The study found that rising SIDS rates in 2020 was likely attributable to diagnostic shifting — or reclassifying the cause of death. The causes of the rise in sleep-related deaths of Black infants remain unclear but it coincided with the arrival of the coronavirus pandemic, which disproportionately affected the health and wealth of Black communities.

“Evidence does not support direct or indirect effects of the … pandemic on increased rates of sudden unexpected infant death, except for non-Hispanic Black infants,” said the study, to be published in the April issue of the journal Pediatrics.

The study’s authors, who call for further research into their findings, point out that the pandemic exacerbated overcrowded housing, food insecurity and other stressors, particularly among Black families — potentially leading to less safe sleeping practices, such as bed sharing.

Before the pandemic, overall infant mortality — including diseases, accidents and injuries, and unexplained deaths had been on a downward trend in the United States. Some of that drop can be attributed to the enormously successful campaign launched in the 1990s to encourage putting babies to sleep on their backs, as opposed to facedown when they may re-breathe the carbon dioxide they exhaled or suffocate in soft bedding.

Tracking and understanding the causes of sudden and unexpected infant deaths on a national scale has been challenging in part because of different local practices of reporting and investigating the deaths. Data based on death certificates is notoriously inaccurate, and the pandemic introduced further complications, including shortening the time overburdened examiners could devote to investigating individual deaths.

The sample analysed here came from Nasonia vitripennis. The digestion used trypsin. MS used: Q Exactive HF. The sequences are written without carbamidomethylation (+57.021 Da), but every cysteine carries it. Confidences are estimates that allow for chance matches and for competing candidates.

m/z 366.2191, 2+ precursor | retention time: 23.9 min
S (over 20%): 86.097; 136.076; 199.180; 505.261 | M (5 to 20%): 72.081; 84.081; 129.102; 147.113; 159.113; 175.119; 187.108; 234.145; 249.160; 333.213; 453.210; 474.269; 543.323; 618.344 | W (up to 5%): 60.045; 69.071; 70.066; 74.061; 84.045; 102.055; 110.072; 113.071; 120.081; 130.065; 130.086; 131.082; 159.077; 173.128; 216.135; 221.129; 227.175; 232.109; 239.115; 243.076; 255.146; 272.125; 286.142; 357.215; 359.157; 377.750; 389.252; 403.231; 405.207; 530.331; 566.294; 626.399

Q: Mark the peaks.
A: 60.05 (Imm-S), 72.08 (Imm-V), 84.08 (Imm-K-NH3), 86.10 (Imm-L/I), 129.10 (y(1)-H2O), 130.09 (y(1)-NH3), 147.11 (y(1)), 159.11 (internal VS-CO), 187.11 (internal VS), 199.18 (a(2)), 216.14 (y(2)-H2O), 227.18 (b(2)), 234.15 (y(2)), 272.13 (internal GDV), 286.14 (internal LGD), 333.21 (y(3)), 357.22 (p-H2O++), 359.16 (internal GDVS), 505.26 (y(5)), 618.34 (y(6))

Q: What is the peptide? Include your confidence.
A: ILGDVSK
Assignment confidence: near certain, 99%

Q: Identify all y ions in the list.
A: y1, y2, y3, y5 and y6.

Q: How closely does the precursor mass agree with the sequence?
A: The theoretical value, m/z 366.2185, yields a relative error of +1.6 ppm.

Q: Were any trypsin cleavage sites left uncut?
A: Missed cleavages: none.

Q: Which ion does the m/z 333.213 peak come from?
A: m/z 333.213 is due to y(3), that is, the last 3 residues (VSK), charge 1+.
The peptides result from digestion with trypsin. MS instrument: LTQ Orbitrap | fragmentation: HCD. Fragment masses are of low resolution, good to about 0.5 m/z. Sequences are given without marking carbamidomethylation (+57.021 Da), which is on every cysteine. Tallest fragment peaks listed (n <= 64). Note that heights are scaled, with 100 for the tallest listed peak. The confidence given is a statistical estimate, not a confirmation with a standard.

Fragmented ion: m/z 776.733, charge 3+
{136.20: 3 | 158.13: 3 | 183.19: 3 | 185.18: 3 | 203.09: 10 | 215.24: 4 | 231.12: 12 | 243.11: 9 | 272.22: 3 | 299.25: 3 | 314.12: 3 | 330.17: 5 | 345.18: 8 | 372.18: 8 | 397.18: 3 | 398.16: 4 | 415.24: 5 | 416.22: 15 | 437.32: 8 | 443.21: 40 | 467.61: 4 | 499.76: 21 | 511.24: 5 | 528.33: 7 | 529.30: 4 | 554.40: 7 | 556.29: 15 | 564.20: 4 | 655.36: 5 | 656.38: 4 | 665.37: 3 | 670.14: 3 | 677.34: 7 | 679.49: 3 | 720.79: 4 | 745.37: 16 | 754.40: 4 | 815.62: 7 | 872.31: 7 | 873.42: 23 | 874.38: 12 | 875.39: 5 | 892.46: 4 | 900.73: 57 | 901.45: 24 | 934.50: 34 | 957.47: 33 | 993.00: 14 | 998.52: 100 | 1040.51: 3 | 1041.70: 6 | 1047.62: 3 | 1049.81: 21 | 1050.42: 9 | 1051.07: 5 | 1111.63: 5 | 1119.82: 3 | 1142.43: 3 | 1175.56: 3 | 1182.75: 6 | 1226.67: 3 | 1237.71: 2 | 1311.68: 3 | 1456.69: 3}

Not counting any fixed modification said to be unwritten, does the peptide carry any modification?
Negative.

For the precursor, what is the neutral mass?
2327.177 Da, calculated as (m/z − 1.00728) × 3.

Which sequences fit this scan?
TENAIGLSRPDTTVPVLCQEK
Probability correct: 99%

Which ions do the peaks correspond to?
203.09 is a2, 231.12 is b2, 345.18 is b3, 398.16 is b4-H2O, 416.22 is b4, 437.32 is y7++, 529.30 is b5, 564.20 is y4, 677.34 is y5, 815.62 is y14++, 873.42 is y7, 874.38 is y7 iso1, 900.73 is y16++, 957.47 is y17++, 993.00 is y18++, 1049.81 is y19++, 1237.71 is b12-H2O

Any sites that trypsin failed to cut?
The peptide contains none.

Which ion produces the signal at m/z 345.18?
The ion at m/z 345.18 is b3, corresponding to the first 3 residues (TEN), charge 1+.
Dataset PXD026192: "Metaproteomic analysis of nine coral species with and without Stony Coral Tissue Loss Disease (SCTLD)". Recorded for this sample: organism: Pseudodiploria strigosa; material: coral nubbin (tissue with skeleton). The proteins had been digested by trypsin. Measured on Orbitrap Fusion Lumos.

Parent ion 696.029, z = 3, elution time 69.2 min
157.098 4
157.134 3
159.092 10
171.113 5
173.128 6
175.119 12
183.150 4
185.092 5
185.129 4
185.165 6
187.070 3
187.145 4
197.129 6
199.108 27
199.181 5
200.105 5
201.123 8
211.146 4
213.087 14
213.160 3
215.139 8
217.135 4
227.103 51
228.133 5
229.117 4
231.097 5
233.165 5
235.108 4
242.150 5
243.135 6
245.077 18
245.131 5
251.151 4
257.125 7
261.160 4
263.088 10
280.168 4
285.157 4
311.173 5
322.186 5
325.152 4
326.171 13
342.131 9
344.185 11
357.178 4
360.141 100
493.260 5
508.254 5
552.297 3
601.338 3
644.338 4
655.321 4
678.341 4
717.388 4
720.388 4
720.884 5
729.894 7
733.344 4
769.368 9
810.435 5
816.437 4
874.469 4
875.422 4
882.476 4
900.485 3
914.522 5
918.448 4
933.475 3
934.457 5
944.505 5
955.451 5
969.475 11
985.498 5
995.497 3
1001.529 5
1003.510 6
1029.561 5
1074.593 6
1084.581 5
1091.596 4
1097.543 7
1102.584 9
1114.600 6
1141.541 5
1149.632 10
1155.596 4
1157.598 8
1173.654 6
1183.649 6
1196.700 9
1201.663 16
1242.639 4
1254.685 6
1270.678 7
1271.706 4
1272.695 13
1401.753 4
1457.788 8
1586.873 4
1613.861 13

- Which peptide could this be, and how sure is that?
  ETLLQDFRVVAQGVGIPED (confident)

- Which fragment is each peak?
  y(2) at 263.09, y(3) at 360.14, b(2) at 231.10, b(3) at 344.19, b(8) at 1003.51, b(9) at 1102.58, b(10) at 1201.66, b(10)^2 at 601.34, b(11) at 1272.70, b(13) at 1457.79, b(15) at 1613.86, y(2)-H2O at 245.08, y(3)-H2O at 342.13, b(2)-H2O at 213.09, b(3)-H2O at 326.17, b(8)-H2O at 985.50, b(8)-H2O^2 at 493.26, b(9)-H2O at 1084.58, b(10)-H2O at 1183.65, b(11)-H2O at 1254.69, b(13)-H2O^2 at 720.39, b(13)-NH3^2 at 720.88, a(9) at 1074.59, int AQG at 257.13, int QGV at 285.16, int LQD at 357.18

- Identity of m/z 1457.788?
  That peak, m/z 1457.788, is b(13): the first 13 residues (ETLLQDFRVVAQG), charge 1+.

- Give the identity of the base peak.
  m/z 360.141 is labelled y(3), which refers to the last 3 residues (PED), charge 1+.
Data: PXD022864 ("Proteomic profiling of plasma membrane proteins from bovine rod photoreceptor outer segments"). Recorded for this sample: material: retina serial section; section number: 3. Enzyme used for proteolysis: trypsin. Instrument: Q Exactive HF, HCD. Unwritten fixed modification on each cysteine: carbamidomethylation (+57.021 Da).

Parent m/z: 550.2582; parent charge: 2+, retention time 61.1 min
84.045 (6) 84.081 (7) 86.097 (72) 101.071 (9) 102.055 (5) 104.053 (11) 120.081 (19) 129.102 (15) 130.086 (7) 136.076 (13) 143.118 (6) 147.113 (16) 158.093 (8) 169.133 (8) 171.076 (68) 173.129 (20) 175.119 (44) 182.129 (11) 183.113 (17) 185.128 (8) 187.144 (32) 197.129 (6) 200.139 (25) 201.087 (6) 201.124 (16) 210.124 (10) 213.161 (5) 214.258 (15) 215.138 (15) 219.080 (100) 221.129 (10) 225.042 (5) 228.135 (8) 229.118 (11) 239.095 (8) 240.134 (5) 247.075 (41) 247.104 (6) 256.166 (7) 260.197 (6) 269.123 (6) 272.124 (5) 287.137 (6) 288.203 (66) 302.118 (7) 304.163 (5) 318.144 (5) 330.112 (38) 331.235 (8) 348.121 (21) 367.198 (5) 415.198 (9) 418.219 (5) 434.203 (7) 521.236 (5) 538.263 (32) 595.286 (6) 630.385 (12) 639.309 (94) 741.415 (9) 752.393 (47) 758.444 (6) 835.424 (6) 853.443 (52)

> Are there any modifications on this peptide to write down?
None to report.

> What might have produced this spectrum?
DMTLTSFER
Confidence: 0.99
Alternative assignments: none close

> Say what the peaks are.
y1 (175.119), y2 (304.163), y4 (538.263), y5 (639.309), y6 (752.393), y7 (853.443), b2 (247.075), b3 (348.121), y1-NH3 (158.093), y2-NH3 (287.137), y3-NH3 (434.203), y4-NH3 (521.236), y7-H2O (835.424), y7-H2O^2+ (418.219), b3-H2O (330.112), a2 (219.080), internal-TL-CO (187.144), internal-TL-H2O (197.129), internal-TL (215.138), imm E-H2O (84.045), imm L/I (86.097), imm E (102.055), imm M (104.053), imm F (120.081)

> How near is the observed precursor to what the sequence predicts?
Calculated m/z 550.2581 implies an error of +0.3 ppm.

The CDC’s Division of Reproductive Health has tried to address those problems by setting up monitoring programs in 22 states and jurisdictions across the country and by working with medical examiners and coroners to standardize reporting procedures. The new study draws on that research.

“This study is using good quality data, putting what some of us have been doing on a local basis on a national scale,” Krugman said.

In addition, a shift in terminology has complicated the picture. SIDS, or crib death, refers to the sudden death of an infant under the age of 1, usually during sleep and for unknown reasons, though often related to suspected genetic or environmental factors.

That term has fallen out of favor among some medical examiners and coroners who have replaced it with the broader term SUID, or sudden unexpected infant death under the age of 1. SUID refers to the often sleep-related deaths of babies in which the causes include suffocation from being caught between cushions of a couch or strangulation beneath a sleeping parent as well as SIDS and other unknown causes. About half of SUID deaths are SIDS deaths.

>“It’s a terrible situation,” said Richard Goldstein, director of the Robert’s Program on Sudden Unexpected Death in Pediatrics at Boston Children’s Hospital. “There is so much inconsistency in what these deaths are called. That’s not tolerated in any other area of medicine.”